Jay-Z testified in person Friday before a jury at a New York civil trial. He is accused of failing to promote his Gold Jay-Z cologne. (Pool photo/Alex Tabak)
Alex Spiro of Quinn Emanuel, representing Jay-Z, played a video Parlux developed for Jay-Z's brand of a dancing nude woman dripping in gold.
"Pretty much like all their ideas — lazy," Jay-Z said, as the jury reviewed emails showing how he reluctantly approved it on the eve of the Macy's launch of the cologne, including one lamenting that "it's a B rate commercial and my name is on it."
"I was being kind," Jay-Z quipped, drawing laughter from the jury.
Spiro called up a February presentation of a follow-up product in United Kingdom discount store Superdrug that Jay-Z claims was never approved.
"Again, it's crappy, lazy work," Jay-Z said. The music mogul said he was never told about the rollout and never would have approved launching his high-end product in a discount store. An email from his aide during the time of the Superdrug launch said, "Parlux is out of control … they are rogue."
Still, he continued to work with Parlux, he testified.
"It was a tough relationship, but I was still trying to make something amazing," Jay-Z told the jury.
Jay-Z has been depicted by Parlux as an absentee promoter who abandoned the perfumer and cost the company millions. He has countered in legal filings that the perfumer fails to understand that he is a savvy global businessman protecting his personal brand from being sold "on the shelves of Walmart between hand sanitizer and Tic Tacs."
The suit was first filed in January 2016 by Parlux and its parent, Perfumania Holdings Inc., with allegations that Jay-Z and his company, S. Carter Enterprises LLC, breached his contractual obligations to promote the Gold Jay-Z cologne.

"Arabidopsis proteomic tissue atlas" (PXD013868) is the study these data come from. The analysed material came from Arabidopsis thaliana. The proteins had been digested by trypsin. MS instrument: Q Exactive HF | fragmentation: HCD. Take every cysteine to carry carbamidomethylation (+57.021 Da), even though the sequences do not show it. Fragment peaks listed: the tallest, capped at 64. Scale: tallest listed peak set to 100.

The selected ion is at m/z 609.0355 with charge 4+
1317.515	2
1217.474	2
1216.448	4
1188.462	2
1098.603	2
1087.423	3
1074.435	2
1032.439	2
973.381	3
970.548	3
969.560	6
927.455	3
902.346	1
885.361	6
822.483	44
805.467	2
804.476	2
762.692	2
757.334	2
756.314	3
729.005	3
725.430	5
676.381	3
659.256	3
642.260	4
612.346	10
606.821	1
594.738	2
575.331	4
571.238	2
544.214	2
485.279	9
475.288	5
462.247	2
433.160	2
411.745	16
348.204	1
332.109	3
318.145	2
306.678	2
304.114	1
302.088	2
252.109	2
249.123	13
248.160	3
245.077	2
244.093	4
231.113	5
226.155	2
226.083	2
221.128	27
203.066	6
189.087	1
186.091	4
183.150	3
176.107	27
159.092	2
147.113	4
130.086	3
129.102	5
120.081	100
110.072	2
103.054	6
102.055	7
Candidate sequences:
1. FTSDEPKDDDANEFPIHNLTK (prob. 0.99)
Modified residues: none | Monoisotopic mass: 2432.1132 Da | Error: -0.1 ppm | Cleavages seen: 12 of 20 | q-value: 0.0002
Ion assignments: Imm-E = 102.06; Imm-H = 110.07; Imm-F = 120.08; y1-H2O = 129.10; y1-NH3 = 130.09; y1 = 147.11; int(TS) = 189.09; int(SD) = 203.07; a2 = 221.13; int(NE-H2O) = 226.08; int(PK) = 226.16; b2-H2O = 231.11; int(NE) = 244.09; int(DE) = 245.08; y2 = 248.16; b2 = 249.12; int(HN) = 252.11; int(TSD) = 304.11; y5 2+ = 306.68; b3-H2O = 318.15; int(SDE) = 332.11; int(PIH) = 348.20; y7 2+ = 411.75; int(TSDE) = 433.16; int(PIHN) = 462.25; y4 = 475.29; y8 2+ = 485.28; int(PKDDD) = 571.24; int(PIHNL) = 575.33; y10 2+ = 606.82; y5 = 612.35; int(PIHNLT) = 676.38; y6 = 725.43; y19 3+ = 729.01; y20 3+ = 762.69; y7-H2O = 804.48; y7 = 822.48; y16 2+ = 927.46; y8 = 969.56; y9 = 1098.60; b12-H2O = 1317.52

Jay-Z countersued, claiming he was still owed more than $2.7 million under the deal in royalties.
After being repeatedly quizzed on discrepancies between his apparently clearer memory on the stand and his deposition testimony, where he often said he could not remember, Jay-Z said he hadn't prepared as carefully for the 2019 deposition as he had for trial.
"These kinds of shakedowns happen all the time. They rarely make it to court," Jay-Z said, referring to the Parlux lawsuit and others like it. "I didn't think we'd be here today."
Parlux Fragrances is represented by Anthony J. Viola, Andre K. Cizmarik, Kara M. Cormier and Whitney M. Costin of Mintz Levin Cohn Ferris Glovsky and Popeo PC.
Jay-Z and his company are represented by Alex Spiro, Ellyde R. Thompson, Cory D. Struble, Allison L. McGuire and Phillip B. Jobe of Quinn Emanuel Urquhart & Sullivan LLP.
The case is Parlux Fragrances LLC et al. v. S. Carter Enterprises LLC et al., case number 650403/2016, in the Supreme Court of the State of New York, County of New York.
--Editing by Janice Carter Brown.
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